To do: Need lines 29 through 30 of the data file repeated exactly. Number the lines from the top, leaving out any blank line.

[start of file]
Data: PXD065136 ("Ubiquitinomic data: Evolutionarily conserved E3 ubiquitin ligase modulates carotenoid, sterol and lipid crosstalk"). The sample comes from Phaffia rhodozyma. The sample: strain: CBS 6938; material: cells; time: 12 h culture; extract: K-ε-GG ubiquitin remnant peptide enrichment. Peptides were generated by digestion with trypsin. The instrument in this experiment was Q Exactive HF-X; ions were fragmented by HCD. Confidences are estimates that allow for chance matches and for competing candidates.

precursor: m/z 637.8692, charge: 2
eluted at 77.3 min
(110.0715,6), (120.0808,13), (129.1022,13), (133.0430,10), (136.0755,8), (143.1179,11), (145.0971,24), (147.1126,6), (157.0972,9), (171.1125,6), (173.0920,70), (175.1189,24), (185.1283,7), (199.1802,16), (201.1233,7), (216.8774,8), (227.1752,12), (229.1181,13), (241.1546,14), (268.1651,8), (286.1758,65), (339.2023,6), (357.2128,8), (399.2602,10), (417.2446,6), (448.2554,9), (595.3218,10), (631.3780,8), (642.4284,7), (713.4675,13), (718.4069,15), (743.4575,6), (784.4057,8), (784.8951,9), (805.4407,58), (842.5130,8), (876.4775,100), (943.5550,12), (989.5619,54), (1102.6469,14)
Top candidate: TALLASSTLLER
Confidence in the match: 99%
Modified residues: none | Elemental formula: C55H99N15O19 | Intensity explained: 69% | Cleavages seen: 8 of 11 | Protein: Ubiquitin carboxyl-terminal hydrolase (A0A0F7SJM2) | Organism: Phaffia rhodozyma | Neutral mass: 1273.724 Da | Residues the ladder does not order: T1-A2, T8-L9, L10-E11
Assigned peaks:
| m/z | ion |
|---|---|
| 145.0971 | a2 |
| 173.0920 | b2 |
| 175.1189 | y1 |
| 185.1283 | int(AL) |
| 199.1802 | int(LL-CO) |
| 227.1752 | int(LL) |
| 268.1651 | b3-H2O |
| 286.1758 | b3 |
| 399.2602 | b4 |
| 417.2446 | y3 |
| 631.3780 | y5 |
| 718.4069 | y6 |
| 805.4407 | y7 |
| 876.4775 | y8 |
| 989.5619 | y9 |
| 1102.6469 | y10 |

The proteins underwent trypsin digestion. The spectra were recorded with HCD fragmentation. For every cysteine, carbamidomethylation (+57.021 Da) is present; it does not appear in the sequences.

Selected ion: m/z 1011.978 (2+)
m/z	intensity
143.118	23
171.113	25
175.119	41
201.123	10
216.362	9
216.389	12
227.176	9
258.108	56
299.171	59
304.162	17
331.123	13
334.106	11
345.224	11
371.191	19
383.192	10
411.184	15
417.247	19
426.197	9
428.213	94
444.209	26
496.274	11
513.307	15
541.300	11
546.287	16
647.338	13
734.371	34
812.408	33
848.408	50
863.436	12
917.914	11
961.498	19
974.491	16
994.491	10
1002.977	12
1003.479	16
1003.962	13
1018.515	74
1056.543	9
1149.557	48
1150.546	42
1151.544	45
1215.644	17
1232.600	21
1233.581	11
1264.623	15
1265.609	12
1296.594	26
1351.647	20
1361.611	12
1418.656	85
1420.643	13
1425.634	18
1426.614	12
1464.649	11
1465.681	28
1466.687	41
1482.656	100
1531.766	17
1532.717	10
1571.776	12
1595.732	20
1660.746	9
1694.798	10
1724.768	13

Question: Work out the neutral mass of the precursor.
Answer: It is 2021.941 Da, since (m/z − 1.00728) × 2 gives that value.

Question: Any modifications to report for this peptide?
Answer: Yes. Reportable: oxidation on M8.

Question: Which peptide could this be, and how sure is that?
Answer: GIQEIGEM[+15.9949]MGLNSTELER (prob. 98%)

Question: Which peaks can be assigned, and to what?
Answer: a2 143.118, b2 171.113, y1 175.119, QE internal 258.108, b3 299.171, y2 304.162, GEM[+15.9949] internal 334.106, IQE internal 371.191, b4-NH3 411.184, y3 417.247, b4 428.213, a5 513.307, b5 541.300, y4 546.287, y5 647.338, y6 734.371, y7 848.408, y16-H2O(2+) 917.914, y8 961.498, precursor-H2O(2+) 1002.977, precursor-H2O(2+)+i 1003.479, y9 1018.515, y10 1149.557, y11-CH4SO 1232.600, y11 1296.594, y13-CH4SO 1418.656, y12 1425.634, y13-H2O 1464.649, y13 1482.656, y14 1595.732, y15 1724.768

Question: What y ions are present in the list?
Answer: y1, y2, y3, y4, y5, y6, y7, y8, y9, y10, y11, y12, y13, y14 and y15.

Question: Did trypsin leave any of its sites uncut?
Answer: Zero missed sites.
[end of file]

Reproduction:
m/z	intensity
143.118	23